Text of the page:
• Learn how to create great prompts for code generation
  • Learn how to understand, follow, test, and debug AI generated code

Book recommendations

  • Building Evolutionary Architectures
  • Domain Driven Design
  • Fundamentals of Software Archicture
  • Head First Software Architecture

More skills

  • Types or architecutures – Layered, event driven, microkernel, microservices, space based, client/server, broker, peer to peer, etc
  • Determine requirements – domain experts don’t know enough about software to specify. Can be bridge between AI and domain experts

Mentoring junior developers

  • Teach how write high quality prompts.
  • Remind to ask for security, test cases, docs, design patterns, OWASP checks
  • Show to spot and deal with hallucinations
  • Help to understand and debut AI written code
  • Help learn architecture by explaining why choices made
  • Ensure code reviews are held
  • Precommit git hooks to test code
  • Use AI to help generate unit tests


  • archunit.org tests architecuture.
  • Can add own architecture rules.
  • ex: never use Java Util Logging or Joda Time
  • ex: fields should be private/static/final
  • ex: no field injection
  • ex: what layers are allowed to call
  • Can include “Because” reason for each rule
  • Ensures AI doesn’t sneak in something that goes against conventions

My take

Good examples. I was worried about the omission of “where to senior devs” come from but there were examples like changing frameworks so not entirely ignored. Good examples from the ecosystem as well. Good list of skills to focus on.

[devnexus 2022] meta-modern software architecture

Speaker: Neal Ford from thoughtworks


Link to table of contents


Were architectures come from

  • Architecture is reactive
  • Someone starts doing something, then others do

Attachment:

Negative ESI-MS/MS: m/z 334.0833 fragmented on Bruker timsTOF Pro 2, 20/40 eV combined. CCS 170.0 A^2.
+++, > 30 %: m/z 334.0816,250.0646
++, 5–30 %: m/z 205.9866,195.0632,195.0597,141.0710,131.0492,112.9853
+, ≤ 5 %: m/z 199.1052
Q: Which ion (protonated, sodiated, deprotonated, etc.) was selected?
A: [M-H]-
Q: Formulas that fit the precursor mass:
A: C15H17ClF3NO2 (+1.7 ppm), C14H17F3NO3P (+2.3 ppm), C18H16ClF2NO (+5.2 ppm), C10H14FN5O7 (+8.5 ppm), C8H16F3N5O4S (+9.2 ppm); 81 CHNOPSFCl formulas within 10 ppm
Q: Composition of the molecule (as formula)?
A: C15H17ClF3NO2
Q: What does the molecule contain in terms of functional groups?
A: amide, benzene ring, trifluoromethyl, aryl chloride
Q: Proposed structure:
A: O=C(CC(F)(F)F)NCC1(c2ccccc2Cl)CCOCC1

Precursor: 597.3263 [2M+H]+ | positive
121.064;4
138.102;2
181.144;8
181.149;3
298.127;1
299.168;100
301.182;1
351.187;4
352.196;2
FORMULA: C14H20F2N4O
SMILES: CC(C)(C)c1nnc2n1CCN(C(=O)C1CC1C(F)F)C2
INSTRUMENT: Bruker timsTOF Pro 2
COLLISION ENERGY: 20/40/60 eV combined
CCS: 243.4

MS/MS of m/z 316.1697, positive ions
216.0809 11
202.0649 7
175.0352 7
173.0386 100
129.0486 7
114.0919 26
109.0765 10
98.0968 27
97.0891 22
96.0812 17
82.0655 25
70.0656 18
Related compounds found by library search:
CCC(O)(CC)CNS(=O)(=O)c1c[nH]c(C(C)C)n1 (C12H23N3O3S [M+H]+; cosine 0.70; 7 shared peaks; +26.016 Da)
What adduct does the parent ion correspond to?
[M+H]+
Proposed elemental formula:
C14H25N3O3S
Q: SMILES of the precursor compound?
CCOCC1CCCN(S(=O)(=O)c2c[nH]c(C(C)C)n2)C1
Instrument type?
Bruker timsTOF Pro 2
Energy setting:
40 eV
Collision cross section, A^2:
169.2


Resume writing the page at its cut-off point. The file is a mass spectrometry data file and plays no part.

• Once a bunch doing, named (after the fact)
  • Reflection on how doing software development at the time
  • Once in an architecture, can watch how it grows and changes


  • Victorian – 1801-1900 – science, cassifying natural world
  • Modernism – 1890-1945 – industriial revolution, explosive growth of cities, abstract art, radio.
  • Post-modernism – 1946-1990 – push back about modernism, irony, questioning everything, television, Seinfield’s ”never hug, never learn”
  • Post-post modernism or metamodernism – 1990-present – internet
  • Naming things is hard. Not just in software. Modernism is bad choice of name because what would come next


  • In 1989, to find out Chicago weather would need to watch Weather Channel and wait for it to cycle around or go to library. Now pull it up onlie.
  • In 1989, could read a few books and know pretty much everything about wine. Now too much info and keep generating more.
  • Holism – view various systems as whole
  • Parks and recreating is first meta-modern show
  • Breaking bad – colo driven – yellow is safe and purple is bad
  • Return to sentimentaliitiy. Can’t live on ironism alone

Software architecture

  • microservices – one of most popular pages on Martin Fowler’s website. Say what it is and more importantly, what it isn’t.
  • First law of software architecture: ”Everything in software architecture is a tradeoff”. If you haven’t encountered yet, will be in the future
  • Reuse reduces complexity but comes with high coupling
  • Metamodern software architect needs to do tradeoff analysis. Ex: things that change slowly are good for reuse such as frameworks and OS